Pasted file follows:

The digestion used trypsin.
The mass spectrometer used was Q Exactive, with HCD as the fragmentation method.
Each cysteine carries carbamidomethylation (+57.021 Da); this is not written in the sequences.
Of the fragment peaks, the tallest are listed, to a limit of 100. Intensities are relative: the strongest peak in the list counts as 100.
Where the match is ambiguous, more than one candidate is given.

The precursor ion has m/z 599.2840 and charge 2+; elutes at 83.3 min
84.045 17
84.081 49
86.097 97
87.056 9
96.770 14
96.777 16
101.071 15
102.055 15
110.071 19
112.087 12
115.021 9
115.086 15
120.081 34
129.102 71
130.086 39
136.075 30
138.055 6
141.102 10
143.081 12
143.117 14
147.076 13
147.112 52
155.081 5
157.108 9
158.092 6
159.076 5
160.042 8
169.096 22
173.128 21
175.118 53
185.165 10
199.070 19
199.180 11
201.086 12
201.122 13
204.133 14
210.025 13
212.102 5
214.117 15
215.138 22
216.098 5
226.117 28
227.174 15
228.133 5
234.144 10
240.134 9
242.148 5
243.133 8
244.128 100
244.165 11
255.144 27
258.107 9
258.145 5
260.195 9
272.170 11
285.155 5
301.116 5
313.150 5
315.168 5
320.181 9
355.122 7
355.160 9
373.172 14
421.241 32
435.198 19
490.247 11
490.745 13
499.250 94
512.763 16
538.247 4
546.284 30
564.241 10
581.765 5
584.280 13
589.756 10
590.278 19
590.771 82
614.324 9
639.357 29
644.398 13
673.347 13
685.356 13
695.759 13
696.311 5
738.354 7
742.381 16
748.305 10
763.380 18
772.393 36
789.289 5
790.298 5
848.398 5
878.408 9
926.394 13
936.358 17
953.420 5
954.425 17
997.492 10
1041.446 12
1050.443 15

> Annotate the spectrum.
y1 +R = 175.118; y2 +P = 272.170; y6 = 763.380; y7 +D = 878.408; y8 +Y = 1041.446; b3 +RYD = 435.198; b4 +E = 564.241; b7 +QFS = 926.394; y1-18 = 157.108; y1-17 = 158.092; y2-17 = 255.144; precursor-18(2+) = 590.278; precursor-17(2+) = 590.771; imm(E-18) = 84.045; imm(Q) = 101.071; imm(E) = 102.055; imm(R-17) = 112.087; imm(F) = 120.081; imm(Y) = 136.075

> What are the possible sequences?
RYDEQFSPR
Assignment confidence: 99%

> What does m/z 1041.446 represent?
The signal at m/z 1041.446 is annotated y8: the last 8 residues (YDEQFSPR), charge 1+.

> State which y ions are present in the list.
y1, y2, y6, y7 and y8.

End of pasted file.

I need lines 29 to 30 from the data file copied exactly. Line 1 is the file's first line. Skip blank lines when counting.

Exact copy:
155.081 5
157.108 9